"Annie, Annie Over" yells a fourth-grade student as she hurls the rubber ball over the roof of the wooden outhouse. A group of children on the other side scramble to catch it. This scene was repeated daily at country schools in the early 20th century.
Rural schools had little in the way of playground equipment. Children had to rely on their imaginations and simple toys to amuse themselves during their two recesses and one lunch period a day. Students often played popular group games.
"Annie Over" requires that students, or pupils as they were called at that time, divide into two groups. A student with the ball yells "Annie, Annie Over" and throws the ball over the school's roof. Whoever catches it must run around the side of the school and try and hit a player from the opposing team with the ball. This student is then out and the game begins again. Pupils at rural schools ranged in age from four to 19 thus providing a fair number of older children who were capable of hefting the ball over the schoolhouse.
"Pom Pom Pull Away" was another favorite for groups of pupils. Two lines of students form on either side of one student who is "It." "It" can call any player by name and declare, "Jane Smith, Pom Pom Pull Away! Come away, or I'll fetch you away!" Then the student must run across the line and not be tagged by the one who is "It."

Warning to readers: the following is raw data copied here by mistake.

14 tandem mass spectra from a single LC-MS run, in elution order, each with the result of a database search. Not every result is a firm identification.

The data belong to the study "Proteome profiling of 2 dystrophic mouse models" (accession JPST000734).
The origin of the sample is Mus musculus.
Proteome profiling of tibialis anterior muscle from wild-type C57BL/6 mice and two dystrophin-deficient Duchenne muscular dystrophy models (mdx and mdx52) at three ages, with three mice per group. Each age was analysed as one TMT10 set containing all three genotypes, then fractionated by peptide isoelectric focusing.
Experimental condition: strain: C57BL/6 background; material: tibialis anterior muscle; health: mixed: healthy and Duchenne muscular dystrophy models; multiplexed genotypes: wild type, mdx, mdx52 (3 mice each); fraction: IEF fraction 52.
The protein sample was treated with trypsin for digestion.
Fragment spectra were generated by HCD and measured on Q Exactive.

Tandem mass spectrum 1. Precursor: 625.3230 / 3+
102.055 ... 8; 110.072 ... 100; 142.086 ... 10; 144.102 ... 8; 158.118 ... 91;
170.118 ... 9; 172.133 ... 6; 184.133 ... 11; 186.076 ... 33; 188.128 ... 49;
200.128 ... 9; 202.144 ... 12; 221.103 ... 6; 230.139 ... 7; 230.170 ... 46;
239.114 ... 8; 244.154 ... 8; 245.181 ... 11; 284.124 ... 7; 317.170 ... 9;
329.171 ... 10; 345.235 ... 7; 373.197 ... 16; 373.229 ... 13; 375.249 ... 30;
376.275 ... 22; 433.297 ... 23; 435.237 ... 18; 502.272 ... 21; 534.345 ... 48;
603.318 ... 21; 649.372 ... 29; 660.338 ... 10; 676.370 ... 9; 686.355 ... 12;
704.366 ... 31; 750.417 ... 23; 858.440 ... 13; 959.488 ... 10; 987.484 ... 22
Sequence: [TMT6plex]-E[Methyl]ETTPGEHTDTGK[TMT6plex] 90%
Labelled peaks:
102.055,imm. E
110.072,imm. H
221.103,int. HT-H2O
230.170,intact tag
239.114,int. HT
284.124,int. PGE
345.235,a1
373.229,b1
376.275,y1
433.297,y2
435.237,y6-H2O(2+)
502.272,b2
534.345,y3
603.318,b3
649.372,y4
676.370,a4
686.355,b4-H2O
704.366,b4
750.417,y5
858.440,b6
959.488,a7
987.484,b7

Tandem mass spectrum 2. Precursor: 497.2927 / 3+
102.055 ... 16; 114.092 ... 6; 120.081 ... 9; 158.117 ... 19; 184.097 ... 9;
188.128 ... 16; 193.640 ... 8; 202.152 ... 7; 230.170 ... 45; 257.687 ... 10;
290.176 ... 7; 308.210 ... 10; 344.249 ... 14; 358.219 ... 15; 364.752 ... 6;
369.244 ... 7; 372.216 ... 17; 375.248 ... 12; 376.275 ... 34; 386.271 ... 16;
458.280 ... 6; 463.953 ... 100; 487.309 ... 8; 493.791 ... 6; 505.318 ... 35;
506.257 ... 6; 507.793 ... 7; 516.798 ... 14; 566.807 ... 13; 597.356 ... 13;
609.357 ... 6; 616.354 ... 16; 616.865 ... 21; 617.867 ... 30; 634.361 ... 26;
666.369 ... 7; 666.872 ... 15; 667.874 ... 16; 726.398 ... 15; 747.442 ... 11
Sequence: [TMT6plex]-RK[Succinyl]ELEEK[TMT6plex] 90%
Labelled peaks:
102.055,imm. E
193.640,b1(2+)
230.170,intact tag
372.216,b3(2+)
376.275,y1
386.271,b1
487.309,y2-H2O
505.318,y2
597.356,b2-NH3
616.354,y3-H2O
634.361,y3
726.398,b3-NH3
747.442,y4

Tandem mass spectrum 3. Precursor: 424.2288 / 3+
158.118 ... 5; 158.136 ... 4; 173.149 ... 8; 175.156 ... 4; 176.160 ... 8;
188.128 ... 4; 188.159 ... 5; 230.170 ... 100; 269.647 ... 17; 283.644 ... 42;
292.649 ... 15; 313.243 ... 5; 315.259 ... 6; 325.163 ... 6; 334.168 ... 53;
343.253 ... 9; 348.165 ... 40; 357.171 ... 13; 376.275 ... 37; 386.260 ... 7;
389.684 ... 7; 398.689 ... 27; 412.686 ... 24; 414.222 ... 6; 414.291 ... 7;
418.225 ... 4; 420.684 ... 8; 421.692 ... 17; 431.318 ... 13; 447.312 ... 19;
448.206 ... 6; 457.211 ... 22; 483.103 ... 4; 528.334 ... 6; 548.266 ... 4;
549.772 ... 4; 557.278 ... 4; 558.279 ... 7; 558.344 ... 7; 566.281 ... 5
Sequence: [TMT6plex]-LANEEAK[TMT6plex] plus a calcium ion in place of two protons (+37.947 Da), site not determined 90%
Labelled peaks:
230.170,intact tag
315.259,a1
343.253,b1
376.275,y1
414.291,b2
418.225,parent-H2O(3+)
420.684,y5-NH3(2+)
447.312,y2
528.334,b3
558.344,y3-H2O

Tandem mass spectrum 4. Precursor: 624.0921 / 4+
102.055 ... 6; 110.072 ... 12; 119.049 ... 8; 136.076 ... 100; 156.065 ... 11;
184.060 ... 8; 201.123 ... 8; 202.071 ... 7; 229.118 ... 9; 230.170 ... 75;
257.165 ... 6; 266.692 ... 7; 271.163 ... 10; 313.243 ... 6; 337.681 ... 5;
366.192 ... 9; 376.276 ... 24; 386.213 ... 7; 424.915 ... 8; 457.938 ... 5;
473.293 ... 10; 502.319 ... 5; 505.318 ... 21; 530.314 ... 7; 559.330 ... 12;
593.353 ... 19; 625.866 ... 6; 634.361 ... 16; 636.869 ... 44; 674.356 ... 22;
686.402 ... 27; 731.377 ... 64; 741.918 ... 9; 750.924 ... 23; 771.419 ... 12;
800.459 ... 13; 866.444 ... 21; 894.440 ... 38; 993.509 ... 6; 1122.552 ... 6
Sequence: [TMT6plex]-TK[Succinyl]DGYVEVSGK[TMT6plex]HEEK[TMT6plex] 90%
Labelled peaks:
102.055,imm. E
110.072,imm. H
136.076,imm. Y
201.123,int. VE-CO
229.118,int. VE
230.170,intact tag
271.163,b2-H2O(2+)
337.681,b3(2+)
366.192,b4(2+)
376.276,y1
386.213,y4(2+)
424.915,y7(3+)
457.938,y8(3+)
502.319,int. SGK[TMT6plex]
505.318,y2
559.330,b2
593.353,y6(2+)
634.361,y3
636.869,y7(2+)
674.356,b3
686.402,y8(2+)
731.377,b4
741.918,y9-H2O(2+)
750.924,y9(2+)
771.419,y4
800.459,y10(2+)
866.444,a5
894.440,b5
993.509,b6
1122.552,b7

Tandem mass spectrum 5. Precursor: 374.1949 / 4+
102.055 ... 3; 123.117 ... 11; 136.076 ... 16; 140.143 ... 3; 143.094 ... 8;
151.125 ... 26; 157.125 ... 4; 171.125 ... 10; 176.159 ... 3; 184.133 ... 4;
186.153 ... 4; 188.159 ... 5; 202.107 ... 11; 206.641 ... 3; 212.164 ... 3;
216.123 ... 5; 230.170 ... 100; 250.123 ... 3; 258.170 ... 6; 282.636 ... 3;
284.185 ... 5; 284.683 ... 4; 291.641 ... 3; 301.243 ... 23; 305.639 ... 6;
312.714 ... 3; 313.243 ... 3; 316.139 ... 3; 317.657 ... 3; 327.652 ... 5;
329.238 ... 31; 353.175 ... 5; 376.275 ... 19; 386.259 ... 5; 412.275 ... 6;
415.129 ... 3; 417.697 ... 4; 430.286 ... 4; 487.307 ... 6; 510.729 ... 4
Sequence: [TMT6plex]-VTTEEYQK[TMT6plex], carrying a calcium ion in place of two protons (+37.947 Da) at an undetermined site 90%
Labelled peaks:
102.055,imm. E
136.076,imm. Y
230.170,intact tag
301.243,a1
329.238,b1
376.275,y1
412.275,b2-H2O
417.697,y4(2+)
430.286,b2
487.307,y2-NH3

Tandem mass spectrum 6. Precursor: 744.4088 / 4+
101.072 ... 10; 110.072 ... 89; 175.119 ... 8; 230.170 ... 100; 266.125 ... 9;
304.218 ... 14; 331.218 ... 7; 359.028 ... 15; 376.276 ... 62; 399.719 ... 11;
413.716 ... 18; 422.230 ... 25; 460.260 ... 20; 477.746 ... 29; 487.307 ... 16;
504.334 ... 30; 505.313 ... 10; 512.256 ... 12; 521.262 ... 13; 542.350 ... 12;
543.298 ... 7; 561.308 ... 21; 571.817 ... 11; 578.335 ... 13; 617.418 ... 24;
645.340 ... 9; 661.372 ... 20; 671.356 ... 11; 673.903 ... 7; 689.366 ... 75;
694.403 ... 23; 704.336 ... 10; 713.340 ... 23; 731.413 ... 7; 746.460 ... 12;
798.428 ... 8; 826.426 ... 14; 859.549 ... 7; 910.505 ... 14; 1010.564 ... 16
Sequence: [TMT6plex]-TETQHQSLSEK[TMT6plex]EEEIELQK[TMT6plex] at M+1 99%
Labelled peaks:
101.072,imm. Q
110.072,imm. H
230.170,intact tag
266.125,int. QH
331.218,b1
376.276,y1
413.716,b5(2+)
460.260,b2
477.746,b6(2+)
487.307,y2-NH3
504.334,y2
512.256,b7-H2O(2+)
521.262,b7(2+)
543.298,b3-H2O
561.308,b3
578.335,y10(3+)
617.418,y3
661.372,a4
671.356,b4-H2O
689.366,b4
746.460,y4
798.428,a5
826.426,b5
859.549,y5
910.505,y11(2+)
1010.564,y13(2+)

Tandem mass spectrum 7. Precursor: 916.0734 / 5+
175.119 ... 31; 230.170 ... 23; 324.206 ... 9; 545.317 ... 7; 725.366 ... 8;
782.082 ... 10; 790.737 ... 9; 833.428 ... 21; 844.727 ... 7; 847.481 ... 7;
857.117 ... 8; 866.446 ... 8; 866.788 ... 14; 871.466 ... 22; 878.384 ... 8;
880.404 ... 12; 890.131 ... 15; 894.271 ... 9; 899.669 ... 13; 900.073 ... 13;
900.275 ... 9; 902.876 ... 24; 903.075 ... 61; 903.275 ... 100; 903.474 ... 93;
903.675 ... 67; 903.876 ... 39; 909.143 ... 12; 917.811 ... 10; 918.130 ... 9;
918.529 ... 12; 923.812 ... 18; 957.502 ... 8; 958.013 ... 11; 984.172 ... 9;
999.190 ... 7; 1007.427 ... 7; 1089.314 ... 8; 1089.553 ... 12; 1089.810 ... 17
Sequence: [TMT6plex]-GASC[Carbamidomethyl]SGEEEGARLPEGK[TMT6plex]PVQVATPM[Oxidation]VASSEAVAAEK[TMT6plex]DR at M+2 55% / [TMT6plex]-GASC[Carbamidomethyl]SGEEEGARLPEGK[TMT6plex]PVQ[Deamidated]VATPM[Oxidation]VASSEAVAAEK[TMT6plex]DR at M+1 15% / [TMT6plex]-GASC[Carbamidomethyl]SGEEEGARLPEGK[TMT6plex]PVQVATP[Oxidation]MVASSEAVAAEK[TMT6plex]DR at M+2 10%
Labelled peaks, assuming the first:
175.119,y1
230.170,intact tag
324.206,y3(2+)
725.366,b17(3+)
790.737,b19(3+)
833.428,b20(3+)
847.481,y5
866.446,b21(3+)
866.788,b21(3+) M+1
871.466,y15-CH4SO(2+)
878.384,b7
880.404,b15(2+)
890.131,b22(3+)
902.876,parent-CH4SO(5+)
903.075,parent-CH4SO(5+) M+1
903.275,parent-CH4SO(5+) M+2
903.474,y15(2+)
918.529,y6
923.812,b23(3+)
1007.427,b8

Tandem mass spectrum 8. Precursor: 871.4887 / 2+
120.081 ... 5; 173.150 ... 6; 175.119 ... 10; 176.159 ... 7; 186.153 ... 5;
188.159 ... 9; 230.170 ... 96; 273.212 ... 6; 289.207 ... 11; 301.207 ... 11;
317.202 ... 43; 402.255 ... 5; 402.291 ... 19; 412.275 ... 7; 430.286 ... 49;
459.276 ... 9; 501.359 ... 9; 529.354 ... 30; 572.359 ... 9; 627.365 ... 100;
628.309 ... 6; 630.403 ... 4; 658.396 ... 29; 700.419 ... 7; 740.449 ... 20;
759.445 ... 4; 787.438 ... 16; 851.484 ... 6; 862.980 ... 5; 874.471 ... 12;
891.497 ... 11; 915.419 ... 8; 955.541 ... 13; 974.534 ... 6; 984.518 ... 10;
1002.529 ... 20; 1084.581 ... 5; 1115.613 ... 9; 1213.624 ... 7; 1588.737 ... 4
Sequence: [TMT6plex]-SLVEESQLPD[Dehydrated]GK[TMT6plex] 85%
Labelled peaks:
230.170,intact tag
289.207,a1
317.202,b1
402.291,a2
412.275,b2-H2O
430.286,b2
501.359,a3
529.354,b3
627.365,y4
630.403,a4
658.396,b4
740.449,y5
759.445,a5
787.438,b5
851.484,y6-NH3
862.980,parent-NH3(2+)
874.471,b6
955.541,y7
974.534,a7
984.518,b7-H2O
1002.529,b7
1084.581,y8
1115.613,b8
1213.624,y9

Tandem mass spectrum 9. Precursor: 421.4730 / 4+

A fun game after a fresh snowfall is "Fox and Geese." First, a large circle is tramped down with spokes in it like a wheel. A "fox" is picked from one of the students who then tries to tag one of the "geese" as they run in groups of three and four down the trail with their hands on each other's shoulders. The goose who is tagged becomes the fox and the game starts all over again.
These games provided fresh air and exercise for both genders and happy memories of playtime activities.
Author: Kansas Historical Society
Author information: The Kansas Historical Society is a state agency charged with actively safeguarding and sharing the state's history.
Date Created: April 2009
Date Modified: May 2010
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